For five years my kart (CR250 powered) has been buried behind mountains of “stuff” at the back of two different garages quietly dreaming of once again driving on open tarmac. Partly this has been a time issue, partly its due to not being able to drive it on any of the local circuits after they deemed gearbox karts too dangerous on them.
The kart is “only” 19 years old and is water cooled so is frowned upon in historic kart circles however I was invited to attend their annual meeting over at Rowrah last weekend. The circuit is my favourite kart circuit since its somewhere unexpected (a national park) and is picturesque, nestled in the bottom of an old quarry. Since I was last there (must have been years) they have built a new clubhouse replacing the corrugated iron shack I remember of a canteen and generally improved facilities there.
Prior to the event I’d cleaned out the carb and fuel lines, found slick tyres for it, filled it with coolant and was pleased to find it started up on the rope without any real issue. My Dad was also there with two karts, one a Bellotti with a air cooled ‘red rocket’ CR250 on it, the predecessor to my kart’s engine and the other, the cougar, a kart from 1979 which has its main components manufactured then but was only recently brazed up on the jig which was dug out from under a compost heap. This was the Cougar’s first outing after several late nights last week finishing putting it together.
After arriving on the Friday night and meeting some people I’ve not seen since the School’s Karting Association (SKANE) days and a good night’s sleep on the top of a hillside, the Saturday had beautiful weather. The sessions were alternating between class ones and class fours, 20 minutes each. That is ancient terminology for 100cc direct drives (ick) and then anything with a gearbox (the proper karts).
Basically my kart performed wonderfully given its condition, the only issue was that it was geared for long circuit (26:30) and I was only using the first 2.5 gears. There were some modern 125cc karts there which were thrashing me on acceleration. Initially I decided to ignore this but I appear to have some kind of competitive spirit as I ended up taking the sprockets off and changing to 26:36 which was chosen from the available sprockets and chain availability. This gave me 4 gears and made a massive difference to keeping up with the modern 125s as I could now act as a road block and keep up with them. I’m not sure I could have overtaken one, would have needed better gearing again for that but I was happy enough.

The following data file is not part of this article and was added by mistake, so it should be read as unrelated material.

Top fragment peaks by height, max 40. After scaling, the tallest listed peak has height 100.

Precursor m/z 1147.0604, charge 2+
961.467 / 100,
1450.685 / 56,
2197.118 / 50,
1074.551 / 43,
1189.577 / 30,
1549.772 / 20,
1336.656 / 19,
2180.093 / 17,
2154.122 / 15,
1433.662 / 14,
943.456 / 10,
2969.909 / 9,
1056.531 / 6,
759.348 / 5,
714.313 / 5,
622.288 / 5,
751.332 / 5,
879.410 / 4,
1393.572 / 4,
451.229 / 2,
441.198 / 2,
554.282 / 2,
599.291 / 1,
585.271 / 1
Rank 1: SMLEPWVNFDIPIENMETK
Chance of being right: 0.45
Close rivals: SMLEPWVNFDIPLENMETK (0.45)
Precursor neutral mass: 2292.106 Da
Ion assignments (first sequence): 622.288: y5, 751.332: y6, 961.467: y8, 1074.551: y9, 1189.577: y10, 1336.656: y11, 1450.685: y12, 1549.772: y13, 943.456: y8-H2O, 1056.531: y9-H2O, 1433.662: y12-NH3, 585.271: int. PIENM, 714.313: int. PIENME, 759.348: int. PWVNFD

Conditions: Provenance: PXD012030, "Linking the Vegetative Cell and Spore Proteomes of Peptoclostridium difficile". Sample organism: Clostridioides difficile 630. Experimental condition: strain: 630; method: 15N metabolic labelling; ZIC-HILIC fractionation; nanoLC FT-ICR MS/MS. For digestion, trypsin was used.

I played in various sessions, torn between pushing the kart and not wanting to break it, particularly the engine. I soon realised that the back bumper had cracked around the radiator mounting on one side, an age old problem its suffered with since forever however I decided to ignore that. I was less able to ignore the squealing the kart was now making under braking. A quick check showed the rear pads were not looking healthy, it turned out one has partially disintegrated:
thankfully, I’d taken a set with me having realised the pads were low and even had the cordless drill to make the oval hole round on the new pads to fit.
I tried Dad’s red rocket and it was fun, the engine makes much more sense on that chassis that some of the others we’d had on it 10 years ago in the SKANE days (2.5 YZ125s reduced to shrapnel in the end). We then turned attention to the cougar, the engine fired up no problem although pushing it up the hill to start it was hard work as the brakes were new and binding a bit. Dad took it out onto the track and it threw the chain. Hmm. We replaced that and tried again. As I was push starting it, I had a hand on the engine and as it fired and set off, I noticed the engine move 4″ sideways. My brain registered that it shouldn’t do that, ever. I signalled for Dad to stop and we found the engine mounting posts had sheared from the chassis, the engine literally now able to fall off. Game over for the weekend but it can and will be fixed and the weekend was always meant as a shakedown for it.
The memories of how to drive a kart came back, I only spun once over the weekend and kept the engine running. When chasing 125s, I did run wide off the chicanes onto grass on a few occasions and despite effectively rallying the kart, kept it on full throttle and didn’t lose ground. I suspect I’m channelling some of its former rally driver owner there (who’s name is still on the front bubble).
At this point I was bruised and battered from bouncing around in the seat, a seat bolt finding a particular connection with my ribs which were now visibly bruised along with my left shoulder blade. I had quickly resorted to driving with a towel wrapped around my waist but even that didn’t stop things. Dad took plenty of photos and I also swapped roles and took from photos of him in kart for a change, venturing out onto the circuit in the high-vis with a camera much to the bemusement of people (its usually Dad doing this).
It rained heavily over night and part of the Sunday morning, I wasn’t optimistic the track would dry but it did. I hadn’t slept too well due to the bruised ribs and shoulder. I did get out a bit more on the track and was pleased with the kart holding its own apart from against a particularly quick twin 250. One of the things which I regret from the SKANE karting days is there weren’t many photos despite hundreds of hours in the various karts. I now at least have some photos of my in the 250 thanks to Dad, its only taken 20 years to get them!